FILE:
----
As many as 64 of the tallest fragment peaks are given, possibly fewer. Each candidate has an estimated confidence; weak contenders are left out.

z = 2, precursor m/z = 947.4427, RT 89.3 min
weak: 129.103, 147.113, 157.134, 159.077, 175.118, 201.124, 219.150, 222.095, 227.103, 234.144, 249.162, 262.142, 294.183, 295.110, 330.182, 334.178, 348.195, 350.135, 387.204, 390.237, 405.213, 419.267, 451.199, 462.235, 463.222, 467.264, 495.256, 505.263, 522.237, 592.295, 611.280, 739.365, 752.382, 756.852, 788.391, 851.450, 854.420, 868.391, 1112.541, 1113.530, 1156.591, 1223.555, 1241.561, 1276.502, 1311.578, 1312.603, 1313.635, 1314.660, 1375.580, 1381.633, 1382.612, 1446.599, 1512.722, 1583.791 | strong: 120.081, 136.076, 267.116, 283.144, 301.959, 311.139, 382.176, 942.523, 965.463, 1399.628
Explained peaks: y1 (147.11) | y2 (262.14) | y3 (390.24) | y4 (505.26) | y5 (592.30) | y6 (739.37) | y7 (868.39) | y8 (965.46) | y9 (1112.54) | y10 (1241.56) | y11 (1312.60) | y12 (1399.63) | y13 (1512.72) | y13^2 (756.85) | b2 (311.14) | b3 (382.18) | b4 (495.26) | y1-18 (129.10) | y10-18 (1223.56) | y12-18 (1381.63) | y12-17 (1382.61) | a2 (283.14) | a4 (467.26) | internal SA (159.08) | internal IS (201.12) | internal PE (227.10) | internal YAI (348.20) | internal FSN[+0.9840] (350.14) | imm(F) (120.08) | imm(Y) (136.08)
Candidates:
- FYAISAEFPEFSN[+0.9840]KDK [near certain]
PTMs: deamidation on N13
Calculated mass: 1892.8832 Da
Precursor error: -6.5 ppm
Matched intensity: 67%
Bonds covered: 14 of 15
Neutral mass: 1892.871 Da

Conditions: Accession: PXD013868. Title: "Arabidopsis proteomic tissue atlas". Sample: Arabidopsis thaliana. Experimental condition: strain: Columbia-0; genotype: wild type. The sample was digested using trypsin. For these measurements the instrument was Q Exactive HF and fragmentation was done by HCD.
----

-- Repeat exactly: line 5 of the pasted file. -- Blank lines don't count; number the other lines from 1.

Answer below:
Candidates: